Why Go Vegan?

It’s been joyous to finally find some in the rational community who take veganism seriously. Yes, Scott from SSC has talked about it in the past and makes the case for ‘meat-eating vegetarians’ but I find his arguments ridiculously weak, not helped by the fact that he clearly never really tried very hard.

I tried being a vegetarian for several years and it was horrible and I ended up subsisting almost entirely on bread and Quorn and I don’t want to go back there.

 

One reason I’m not a vegetarian is that I really really hate vegetables.

A pretty tepid point of view, but not as ambivalent as people who just don’t care about animal suffering and death. It seems that rationalists a) have pet charities and causes and b) think that giving money is more important than actions. There is really no argument against being vegan AND giving to charity. Well, OK, there is if you are allergic to nuts and beans or something, but then you’re technically just a waste of resources anyway so let’s just be rid of you altogether.

So it’s not that the argument against veganism is very strong, it’s that people’s preferences are more important than those of animals. This ranges from the above preference of other altruistic pursuits and a lack of convenience, to animal ethicists who advocate for better conditions, but still eat meat because they’ve made it acceptable in their heads. Yes I am talking about this very special person. As I’ve said before, people from all sides of politics want to revert to a ‘simpler time’. But we don’t live in that world. We live in a world set for veganism, a technological future that can support humanity’s needs without killing animals directly for food. To deny this is the height of both hubris and naivety.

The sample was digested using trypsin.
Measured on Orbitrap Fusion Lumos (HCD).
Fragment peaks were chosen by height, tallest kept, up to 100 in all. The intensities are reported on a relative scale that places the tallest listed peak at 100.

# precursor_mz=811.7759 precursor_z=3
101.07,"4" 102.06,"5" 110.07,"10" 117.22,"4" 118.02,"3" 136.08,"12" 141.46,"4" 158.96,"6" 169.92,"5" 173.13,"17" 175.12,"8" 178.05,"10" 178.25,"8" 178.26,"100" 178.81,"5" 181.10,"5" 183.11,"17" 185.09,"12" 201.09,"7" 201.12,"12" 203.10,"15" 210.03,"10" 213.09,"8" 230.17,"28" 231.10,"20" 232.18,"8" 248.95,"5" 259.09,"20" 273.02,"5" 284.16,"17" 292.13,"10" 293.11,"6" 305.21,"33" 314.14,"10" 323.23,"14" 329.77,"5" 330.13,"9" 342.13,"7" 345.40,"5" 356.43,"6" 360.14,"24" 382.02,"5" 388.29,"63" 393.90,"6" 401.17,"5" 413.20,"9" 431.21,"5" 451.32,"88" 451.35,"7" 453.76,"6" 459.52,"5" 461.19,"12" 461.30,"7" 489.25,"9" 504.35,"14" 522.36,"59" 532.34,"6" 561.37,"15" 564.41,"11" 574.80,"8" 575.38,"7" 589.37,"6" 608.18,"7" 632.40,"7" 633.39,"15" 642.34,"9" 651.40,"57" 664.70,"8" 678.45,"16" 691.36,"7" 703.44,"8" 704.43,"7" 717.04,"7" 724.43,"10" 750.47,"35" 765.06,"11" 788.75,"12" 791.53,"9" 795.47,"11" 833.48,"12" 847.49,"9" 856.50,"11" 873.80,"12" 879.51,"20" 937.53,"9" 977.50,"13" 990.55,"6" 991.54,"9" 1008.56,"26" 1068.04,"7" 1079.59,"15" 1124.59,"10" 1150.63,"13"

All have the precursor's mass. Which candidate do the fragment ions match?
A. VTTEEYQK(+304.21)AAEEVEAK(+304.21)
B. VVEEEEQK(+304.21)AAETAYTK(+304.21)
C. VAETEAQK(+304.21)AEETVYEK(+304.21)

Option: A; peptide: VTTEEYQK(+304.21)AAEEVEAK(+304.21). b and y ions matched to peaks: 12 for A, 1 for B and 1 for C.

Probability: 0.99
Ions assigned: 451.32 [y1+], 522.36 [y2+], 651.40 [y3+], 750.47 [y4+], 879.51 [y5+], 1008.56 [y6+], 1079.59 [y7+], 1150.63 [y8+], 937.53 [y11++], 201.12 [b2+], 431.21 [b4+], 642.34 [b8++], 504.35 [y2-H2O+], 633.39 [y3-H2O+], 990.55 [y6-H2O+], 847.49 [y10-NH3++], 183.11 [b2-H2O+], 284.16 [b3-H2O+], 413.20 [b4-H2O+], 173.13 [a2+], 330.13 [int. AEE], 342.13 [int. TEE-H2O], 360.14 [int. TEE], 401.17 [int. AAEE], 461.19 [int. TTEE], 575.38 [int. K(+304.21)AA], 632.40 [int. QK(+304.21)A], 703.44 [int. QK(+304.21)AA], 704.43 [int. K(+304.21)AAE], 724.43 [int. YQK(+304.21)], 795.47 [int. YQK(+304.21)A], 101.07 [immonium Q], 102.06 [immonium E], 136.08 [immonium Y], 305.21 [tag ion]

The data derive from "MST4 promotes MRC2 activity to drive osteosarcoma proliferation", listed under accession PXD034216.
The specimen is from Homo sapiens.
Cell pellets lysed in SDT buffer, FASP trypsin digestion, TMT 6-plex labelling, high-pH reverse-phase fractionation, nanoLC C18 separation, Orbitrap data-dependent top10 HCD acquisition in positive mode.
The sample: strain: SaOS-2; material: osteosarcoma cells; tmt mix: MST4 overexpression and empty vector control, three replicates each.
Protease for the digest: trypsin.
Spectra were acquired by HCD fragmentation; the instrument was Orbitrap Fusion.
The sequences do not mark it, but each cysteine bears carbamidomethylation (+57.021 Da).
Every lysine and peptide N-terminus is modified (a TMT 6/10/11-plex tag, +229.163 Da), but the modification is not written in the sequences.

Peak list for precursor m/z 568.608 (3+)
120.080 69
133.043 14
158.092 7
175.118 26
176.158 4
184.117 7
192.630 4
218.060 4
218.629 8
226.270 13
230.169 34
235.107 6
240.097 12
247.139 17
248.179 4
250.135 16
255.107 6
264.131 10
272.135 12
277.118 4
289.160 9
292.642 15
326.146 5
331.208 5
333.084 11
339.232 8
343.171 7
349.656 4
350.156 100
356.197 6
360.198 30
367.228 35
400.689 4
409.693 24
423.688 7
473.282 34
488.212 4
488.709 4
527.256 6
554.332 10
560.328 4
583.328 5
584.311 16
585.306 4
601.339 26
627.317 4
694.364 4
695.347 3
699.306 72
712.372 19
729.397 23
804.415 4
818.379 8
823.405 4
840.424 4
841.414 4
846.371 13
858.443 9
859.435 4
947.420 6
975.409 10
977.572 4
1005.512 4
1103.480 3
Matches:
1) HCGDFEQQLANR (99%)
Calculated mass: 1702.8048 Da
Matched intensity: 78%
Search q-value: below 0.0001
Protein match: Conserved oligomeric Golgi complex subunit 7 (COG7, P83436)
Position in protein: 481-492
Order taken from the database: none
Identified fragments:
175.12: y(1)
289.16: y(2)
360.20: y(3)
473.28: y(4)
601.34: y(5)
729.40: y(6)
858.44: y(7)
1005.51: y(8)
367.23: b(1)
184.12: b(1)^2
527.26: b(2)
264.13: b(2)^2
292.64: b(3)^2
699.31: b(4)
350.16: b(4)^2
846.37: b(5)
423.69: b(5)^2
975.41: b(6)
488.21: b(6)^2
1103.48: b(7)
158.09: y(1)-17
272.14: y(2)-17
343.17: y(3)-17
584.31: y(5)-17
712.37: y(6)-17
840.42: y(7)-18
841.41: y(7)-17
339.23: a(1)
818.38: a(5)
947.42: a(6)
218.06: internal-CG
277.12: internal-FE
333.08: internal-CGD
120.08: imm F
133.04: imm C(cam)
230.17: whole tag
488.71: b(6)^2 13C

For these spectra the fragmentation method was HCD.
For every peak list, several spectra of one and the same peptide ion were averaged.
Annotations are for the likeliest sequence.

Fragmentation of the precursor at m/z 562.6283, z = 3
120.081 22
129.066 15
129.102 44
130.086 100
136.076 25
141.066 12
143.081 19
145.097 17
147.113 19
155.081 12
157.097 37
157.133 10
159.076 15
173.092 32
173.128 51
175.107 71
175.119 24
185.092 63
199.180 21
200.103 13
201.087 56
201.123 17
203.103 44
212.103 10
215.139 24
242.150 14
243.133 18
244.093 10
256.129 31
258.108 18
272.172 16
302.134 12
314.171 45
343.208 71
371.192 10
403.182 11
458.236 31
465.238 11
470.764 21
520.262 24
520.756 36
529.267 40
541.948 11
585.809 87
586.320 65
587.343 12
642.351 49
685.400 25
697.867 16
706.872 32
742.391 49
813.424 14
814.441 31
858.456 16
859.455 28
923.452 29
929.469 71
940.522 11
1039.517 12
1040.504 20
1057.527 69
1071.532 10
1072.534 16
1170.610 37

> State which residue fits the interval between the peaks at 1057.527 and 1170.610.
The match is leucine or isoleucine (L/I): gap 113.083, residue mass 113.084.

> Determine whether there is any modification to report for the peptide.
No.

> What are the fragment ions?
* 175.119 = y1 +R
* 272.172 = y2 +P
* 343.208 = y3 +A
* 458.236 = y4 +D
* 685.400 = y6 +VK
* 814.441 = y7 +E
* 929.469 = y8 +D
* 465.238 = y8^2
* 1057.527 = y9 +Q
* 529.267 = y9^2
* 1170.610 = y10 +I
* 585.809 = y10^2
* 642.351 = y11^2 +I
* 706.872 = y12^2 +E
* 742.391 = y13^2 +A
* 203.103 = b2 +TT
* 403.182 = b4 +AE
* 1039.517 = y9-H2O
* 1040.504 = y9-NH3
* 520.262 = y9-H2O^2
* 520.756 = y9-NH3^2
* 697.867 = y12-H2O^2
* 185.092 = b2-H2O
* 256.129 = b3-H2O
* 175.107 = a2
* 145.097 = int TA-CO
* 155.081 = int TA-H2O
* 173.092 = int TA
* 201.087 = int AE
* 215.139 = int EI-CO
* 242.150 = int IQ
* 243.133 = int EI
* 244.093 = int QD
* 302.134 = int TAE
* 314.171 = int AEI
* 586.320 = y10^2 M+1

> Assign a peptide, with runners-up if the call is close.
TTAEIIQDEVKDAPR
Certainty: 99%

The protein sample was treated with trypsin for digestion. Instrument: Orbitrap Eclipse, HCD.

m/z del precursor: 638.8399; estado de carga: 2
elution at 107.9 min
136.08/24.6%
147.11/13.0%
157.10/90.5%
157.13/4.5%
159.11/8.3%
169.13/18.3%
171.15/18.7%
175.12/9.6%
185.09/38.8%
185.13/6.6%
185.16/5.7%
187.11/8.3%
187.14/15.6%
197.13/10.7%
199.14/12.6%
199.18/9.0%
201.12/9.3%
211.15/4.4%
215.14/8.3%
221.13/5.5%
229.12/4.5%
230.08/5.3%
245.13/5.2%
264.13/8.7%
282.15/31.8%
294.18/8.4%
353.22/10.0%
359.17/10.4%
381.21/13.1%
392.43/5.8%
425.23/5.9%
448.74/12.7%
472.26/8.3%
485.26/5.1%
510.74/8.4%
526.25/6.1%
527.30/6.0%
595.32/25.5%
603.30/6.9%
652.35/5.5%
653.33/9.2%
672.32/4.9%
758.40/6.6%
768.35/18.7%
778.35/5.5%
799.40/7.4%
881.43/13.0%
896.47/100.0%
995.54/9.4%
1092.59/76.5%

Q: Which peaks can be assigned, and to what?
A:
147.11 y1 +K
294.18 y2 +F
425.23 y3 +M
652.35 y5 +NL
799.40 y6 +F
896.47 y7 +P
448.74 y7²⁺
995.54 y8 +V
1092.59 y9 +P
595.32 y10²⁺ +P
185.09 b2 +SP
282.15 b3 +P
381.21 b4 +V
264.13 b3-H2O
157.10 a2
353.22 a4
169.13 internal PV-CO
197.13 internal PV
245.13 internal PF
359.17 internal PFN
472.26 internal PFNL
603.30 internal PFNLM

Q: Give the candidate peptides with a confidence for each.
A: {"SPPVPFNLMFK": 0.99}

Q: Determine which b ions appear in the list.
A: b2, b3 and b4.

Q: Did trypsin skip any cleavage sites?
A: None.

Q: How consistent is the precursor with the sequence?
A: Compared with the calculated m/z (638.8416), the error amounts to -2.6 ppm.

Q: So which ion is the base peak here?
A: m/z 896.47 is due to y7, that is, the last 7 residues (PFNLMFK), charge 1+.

That is why I think veganism ties in very well with the current political movements of the right, as well as that of accelerationism. Progressives often make lip-service to vegetarianism – which is a weak middle-ground anyway – and base their choice on emotion. The strongest argument for veganism is not emotion and hand-wringing; the strongest argument is that because we can do a good deed, we must. We must move forward, we must embrace our future, because only by doing that can we possibly better ourselves. Carnism (the opposite of veganism) is also an invisible system, one based on consumerism and perpetuated by governments and corporations the world over. Veganism is also tied to secularism, as religion places man above animals, and indeed ‘holocaust’ originally referred to mass animal sacrifice. This has been a religious practice from the start, and like our animal ethicist above, if you place ceremony and regulation on top of something inherently wrong, it makes a-OK. Cognitive dissonance is alive and well. No joke, I have seen Tweets by farmers where they take a photo of an animal about to be slaughtered and literally give thanks for their life, as if this is somehow meant to absolve their sins.

Veganism is simply a no-brainer, but that does not mean I don’t question it. I am still reading a number of texts and thoughts that try to breakdown where a logical human should stand, and a lot of that involves how we view subjective suffering.

EDIT: I said veganism is secular, but it seems it’s also in the Bible. Genesis 1:29 ‘Then God said, “I give you every seed-bearing plant on the face of the whole earth and every tree that has fruit with seed in it. They will be yours for food.’ Guess mankind really did screw up.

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